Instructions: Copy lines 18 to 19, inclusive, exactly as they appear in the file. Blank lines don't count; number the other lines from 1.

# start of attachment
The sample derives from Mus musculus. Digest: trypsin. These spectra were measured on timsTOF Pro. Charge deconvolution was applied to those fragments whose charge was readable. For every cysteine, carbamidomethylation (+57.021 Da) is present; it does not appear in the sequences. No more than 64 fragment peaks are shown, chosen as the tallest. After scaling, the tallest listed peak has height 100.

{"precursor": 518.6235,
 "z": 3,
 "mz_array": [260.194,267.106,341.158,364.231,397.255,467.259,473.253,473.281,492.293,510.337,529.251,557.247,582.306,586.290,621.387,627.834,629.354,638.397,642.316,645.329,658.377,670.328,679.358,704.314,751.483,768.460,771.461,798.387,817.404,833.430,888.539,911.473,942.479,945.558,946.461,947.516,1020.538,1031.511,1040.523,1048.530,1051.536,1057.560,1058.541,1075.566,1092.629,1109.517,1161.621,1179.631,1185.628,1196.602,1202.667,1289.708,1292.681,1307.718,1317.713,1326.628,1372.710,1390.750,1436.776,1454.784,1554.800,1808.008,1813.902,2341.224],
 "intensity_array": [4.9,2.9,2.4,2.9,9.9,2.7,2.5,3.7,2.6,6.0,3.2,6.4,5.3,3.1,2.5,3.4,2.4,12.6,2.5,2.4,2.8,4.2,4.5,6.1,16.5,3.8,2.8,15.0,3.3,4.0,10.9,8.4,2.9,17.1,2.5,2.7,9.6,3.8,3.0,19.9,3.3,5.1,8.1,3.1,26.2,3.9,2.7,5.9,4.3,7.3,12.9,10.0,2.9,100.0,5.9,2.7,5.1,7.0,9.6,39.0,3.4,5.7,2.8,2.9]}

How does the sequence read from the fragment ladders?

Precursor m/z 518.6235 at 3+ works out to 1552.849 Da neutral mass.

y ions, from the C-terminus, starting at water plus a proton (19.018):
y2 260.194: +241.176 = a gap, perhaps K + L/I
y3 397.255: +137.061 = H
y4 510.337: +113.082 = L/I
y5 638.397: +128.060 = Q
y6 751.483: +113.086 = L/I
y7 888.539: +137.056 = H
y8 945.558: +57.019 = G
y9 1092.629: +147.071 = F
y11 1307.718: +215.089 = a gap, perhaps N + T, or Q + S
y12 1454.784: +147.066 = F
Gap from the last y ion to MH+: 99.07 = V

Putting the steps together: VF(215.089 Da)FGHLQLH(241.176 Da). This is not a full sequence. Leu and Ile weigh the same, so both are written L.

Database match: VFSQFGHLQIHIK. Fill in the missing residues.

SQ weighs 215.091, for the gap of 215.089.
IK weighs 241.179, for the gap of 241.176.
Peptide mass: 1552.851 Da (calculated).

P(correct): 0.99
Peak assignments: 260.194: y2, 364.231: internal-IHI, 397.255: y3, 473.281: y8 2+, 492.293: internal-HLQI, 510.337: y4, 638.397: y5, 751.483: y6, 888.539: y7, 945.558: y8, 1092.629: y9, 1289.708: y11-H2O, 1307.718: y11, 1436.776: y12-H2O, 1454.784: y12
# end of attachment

y12 1454.784: +147.066 = F
Gap from the last y ion to MH+: 99.07 = V